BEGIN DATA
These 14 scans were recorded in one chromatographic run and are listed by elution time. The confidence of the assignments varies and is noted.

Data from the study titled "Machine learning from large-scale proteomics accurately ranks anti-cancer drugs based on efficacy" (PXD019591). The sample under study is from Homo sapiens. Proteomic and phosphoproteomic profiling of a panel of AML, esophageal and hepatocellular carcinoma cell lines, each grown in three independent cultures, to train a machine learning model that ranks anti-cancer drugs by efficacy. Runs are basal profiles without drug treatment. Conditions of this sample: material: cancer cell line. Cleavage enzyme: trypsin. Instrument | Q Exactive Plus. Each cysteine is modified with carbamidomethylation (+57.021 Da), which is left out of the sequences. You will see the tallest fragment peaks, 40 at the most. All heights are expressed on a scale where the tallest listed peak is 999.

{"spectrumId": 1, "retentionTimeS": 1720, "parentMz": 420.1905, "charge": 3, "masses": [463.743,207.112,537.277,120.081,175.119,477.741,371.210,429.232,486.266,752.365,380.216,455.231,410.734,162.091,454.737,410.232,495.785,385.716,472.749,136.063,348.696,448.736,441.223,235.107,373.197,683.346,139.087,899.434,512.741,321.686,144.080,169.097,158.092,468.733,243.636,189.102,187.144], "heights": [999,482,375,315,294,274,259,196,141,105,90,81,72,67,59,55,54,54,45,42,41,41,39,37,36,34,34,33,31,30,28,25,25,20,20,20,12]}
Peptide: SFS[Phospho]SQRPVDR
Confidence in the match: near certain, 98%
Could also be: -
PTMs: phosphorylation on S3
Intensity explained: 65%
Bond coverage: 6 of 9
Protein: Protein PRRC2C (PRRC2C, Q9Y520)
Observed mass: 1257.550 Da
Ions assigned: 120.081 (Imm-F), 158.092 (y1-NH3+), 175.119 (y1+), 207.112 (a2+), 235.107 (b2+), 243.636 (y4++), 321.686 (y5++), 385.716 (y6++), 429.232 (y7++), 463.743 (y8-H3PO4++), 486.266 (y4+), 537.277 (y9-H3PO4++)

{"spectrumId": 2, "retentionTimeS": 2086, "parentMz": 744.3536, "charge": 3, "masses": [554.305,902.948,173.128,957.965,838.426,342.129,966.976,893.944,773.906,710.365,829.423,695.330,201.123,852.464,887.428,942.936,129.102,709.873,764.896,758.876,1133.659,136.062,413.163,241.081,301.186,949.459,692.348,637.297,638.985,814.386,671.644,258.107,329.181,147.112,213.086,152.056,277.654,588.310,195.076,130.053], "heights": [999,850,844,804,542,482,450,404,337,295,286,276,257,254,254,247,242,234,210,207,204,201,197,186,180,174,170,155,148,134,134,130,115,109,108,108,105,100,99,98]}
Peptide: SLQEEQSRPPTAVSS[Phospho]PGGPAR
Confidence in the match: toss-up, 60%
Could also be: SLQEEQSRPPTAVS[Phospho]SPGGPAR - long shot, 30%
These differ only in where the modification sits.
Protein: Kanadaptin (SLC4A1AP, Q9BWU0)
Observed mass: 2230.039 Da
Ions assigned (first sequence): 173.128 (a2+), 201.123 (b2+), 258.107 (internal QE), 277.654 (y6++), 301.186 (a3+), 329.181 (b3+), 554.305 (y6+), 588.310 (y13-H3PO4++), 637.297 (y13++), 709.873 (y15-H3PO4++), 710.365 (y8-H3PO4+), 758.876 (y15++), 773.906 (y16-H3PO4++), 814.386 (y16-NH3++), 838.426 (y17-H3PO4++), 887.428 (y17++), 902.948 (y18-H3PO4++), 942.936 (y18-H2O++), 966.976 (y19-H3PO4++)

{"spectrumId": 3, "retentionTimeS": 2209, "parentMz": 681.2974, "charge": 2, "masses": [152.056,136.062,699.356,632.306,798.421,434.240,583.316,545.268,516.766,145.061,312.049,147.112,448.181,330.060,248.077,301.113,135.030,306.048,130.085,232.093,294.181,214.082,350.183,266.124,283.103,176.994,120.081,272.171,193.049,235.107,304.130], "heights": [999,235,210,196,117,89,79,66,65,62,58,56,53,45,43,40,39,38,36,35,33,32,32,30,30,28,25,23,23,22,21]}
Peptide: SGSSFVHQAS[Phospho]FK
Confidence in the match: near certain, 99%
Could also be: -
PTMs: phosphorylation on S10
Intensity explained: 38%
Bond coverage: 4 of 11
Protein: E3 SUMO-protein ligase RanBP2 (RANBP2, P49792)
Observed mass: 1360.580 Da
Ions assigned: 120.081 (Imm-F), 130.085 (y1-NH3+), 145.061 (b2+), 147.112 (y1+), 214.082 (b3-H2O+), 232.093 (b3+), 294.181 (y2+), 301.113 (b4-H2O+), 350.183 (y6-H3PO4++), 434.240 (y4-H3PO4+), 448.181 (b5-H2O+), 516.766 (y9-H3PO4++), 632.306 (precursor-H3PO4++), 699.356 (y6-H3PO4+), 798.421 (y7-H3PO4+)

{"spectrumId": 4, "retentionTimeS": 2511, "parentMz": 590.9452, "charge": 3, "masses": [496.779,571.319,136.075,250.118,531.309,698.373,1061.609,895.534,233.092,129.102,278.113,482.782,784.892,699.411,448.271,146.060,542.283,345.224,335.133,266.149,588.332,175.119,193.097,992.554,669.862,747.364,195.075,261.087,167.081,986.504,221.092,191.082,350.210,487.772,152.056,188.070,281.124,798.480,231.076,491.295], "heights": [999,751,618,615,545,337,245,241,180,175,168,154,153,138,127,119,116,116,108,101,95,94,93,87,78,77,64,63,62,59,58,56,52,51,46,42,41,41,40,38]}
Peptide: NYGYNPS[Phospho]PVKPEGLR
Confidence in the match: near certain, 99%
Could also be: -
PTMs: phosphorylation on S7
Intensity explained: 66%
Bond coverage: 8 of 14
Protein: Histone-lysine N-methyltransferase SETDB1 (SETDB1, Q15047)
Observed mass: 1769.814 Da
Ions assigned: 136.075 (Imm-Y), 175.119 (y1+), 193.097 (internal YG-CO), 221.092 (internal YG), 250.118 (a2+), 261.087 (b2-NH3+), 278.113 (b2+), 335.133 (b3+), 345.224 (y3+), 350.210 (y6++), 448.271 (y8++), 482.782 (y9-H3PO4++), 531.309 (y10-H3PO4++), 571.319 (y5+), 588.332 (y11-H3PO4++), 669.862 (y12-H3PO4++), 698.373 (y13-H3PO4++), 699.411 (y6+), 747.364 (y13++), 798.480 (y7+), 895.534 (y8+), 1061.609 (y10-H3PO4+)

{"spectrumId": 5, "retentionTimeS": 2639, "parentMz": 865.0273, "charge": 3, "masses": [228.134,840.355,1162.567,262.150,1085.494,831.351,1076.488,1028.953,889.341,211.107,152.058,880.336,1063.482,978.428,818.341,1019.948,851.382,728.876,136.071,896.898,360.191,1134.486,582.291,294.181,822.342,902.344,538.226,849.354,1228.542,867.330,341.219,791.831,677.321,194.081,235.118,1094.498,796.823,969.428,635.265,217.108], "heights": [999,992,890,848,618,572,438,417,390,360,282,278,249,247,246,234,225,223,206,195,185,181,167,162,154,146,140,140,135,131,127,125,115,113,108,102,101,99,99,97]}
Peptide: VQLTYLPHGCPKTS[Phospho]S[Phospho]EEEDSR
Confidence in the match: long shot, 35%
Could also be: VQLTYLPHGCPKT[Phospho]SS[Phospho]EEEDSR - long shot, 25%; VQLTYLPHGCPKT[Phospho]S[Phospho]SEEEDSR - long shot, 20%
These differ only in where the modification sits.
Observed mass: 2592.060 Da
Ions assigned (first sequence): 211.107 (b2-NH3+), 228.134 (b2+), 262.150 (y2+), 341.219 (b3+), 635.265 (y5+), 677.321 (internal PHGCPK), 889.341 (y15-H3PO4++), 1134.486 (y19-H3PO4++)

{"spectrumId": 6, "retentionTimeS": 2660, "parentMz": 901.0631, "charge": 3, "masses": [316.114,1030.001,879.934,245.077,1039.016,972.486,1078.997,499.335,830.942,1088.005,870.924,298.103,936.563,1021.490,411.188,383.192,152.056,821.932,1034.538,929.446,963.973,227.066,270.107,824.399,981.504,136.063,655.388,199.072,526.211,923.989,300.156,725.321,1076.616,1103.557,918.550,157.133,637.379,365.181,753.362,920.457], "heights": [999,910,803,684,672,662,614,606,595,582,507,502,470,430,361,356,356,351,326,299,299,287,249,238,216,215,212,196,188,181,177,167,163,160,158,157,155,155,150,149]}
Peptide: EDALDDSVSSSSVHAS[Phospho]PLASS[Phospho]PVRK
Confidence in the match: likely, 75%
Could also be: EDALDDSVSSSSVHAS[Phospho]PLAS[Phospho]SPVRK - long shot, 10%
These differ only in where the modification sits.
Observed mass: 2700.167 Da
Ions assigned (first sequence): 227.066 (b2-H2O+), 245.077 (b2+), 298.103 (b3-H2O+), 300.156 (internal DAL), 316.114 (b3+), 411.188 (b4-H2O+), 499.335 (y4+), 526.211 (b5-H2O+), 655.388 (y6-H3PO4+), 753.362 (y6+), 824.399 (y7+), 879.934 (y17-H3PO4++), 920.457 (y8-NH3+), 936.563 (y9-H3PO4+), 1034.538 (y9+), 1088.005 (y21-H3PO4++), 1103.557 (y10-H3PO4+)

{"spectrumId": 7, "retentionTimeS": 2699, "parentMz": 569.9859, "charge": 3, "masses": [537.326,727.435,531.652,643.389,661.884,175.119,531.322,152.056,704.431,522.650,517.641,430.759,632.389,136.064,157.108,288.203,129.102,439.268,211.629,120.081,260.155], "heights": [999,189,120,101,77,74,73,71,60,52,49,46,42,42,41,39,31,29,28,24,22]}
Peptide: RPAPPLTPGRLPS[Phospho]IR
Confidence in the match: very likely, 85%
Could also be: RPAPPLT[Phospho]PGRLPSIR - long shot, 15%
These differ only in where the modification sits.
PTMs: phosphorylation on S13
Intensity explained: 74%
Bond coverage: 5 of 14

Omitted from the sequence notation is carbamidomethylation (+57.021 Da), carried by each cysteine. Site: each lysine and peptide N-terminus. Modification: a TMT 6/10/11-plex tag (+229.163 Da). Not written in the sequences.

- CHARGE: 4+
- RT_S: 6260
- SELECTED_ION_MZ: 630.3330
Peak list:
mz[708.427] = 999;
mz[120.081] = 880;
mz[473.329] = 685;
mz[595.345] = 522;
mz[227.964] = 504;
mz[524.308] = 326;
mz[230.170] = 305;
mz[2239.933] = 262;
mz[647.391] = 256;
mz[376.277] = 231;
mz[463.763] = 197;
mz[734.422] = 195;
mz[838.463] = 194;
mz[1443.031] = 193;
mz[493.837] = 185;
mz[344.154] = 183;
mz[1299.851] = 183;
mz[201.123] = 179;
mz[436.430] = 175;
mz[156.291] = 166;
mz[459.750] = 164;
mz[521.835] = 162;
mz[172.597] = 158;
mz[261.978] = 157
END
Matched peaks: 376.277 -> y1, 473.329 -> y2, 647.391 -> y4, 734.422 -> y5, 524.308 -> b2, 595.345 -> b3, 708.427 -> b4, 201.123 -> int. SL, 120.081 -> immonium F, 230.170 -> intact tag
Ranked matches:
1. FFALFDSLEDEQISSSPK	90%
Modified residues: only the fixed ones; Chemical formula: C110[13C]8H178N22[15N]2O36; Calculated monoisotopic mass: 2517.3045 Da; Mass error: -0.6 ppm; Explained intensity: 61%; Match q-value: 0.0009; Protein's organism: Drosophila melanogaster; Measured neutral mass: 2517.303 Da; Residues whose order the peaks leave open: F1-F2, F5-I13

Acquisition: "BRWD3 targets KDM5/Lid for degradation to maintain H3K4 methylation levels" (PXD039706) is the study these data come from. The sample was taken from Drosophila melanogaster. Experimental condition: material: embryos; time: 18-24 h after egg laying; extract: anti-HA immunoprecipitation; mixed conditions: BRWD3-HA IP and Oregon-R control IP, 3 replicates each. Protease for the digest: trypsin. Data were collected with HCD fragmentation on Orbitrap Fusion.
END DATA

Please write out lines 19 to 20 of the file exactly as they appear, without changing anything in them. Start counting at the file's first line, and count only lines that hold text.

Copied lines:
Observed mass: 2230.039 Da
Ions assigned (first sequence): 173.128 (a2+), 201.123 (b2+), 258.107 (internal QE), 277.654 (y6++), 301.186 (a3+), 329.181 (b3+), 554.305 (y6+), 588.310 (y13-H3PO4++), 637.297 (y13++), 709.873 (y15-H3PO4++), 710.365 (y8-H3PO4+), 758.876 (y15++), 773.906 (y16-H3PO4++), 814.386 (y16-NH3++), 838.426 (y17-H3PO4++), 887.428 (y17++), 902.948 (y18-H3PO4++), 942.936 (y18-H2O++), 966.976 (y19-H3PO4++)